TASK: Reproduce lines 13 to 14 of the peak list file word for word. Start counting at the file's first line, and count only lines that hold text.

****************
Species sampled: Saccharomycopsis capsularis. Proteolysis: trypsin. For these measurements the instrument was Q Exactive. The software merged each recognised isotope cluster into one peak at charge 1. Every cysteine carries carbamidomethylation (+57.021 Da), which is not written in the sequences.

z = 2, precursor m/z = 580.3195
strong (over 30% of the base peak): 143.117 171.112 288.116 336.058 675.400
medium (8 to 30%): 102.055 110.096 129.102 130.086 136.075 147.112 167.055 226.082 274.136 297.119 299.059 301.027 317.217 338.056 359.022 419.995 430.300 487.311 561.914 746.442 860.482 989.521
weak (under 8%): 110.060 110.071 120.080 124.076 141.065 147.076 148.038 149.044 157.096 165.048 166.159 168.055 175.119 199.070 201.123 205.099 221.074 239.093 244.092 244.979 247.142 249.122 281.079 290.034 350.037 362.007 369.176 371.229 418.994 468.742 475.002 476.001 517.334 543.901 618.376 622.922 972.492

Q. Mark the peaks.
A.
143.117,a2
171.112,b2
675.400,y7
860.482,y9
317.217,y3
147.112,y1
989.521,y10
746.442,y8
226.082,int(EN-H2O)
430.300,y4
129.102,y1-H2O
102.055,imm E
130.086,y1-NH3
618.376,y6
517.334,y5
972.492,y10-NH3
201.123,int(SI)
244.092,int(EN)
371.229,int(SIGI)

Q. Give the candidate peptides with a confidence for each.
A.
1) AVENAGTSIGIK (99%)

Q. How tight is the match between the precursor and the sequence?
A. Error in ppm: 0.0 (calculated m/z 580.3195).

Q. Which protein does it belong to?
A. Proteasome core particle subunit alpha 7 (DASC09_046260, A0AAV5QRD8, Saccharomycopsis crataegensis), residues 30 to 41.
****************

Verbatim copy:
147.112,y1
989.521,y10